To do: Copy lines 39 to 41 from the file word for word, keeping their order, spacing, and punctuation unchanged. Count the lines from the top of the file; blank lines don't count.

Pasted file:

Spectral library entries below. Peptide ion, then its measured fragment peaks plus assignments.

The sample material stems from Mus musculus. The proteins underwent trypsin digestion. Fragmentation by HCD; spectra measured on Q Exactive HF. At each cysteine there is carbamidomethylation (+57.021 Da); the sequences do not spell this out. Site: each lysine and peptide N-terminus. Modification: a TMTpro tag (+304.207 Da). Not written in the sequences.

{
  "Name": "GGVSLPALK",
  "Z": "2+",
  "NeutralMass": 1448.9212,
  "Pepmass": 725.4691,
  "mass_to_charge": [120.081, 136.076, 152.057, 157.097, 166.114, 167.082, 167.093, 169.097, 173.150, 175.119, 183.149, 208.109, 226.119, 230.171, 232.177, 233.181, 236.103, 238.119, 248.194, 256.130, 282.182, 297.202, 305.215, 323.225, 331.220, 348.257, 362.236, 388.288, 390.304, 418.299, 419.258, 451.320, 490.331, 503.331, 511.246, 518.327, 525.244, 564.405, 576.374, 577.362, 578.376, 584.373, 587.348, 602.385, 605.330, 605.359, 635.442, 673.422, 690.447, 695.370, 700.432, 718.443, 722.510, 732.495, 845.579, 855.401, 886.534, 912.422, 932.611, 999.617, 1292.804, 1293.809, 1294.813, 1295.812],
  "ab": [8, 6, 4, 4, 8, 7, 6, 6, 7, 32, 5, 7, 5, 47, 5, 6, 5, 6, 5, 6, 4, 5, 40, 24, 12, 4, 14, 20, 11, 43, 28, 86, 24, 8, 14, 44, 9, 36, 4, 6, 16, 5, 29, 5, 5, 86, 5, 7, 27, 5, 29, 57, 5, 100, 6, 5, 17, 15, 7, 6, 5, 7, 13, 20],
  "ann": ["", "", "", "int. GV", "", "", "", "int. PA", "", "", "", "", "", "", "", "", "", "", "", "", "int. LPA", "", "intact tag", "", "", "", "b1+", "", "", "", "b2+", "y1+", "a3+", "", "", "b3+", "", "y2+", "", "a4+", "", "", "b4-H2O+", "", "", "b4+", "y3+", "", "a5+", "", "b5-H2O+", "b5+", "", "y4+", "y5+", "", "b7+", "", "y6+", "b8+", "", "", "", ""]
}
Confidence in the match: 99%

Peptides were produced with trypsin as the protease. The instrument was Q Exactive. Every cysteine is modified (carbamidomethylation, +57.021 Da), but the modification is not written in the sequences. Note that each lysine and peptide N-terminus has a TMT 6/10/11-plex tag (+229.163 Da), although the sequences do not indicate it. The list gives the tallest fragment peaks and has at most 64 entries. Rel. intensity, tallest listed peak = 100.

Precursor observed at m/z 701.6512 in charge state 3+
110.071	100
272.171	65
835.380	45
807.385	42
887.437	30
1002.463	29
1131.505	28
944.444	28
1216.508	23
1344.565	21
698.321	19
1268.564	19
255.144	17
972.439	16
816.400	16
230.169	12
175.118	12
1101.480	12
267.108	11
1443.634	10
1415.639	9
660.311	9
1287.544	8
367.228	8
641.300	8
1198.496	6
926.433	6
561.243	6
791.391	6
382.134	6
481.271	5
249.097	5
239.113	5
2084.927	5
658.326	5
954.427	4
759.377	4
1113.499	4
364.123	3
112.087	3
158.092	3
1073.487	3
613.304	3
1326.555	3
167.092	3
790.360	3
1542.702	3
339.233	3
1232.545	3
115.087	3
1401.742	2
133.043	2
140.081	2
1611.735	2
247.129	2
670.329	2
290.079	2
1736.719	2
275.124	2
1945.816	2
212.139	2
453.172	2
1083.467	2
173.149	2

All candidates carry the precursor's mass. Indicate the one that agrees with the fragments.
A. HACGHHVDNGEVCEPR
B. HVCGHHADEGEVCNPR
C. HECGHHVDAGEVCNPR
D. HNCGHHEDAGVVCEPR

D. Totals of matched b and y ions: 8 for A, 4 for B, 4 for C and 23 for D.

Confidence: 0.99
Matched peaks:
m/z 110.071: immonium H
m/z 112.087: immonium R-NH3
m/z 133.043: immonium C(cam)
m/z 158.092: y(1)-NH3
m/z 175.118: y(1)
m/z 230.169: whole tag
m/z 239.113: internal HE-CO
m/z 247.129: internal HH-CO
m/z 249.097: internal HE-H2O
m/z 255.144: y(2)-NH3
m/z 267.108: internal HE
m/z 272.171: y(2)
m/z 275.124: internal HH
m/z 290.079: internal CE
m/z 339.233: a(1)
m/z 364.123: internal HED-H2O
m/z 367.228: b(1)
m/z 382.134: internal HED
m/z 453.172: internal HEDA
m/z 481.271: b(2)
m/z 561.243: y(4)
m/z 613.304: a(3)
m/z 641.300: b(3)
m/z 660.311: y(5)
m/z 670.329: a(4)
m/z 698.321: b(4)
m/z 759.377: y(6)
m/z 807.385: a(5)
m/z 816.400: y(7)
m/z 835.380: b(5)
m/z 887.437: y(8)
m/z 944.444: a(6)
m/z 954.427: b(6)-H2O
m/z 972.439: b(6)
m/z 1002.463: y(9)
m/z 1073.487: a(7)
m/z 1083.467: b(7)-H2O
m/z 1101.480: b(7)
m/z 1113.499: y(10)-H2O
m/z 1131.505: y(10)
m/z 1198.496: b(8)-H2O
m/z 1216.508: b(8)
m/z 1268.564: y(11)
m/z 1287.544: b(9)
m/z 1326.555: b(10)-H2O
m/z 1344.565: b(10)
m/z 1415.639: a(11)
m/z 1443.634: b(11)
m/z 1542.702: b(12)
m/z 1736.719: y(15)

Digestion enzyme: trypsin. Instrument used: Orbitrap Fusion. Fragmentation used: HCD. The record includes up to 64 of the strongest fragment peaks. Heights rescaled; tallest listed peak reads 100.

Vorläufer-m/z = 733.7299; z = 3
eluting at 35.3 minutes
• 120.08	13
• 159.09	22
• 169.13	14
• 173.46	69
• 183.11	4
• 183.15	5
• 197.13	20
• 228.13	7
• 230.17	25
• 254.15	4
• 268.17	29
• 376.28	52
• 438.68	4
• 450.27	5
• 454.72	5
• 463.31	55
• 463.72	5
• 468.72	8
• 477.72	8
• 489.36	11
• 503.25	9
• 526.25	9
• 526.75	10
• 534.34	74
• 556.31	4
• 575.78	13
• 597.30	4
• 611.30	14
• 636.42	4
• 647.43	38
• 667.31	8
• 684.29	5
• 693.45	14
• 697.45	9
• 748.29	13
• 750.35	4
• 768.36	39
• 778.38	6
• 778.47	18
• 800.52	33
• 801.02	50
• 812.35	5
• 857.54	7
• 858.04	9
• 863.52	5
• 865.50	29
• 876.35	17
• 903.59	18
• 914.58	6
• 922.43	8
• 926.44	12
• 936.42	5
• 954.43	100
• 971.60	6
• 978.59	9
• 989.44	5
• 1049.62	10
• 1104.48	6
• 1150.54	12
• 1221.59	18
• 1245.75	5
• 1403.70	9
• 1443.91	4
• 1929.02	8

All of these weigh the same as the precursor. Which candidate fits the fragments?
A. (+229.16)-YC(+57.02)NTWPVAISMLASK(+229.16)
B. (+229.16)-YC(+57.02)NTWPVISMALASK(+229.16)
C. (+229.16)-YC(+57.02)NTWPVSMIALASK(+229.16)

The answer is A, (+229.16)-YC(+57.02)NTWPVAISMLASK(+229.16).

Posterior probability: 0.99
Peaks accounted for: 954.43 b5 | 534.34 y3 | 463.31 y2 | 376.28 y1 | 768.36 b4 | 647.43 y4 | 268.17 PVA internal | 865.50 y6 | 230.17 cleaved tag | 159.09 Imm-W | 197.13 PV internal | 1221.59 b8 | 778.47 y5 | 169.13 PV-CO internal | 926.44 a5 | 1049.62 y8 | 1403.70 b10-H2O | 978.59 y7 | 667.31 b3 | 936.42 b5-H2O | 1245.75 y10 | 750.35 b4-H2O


641.300	8
1198.496	6
926.433	6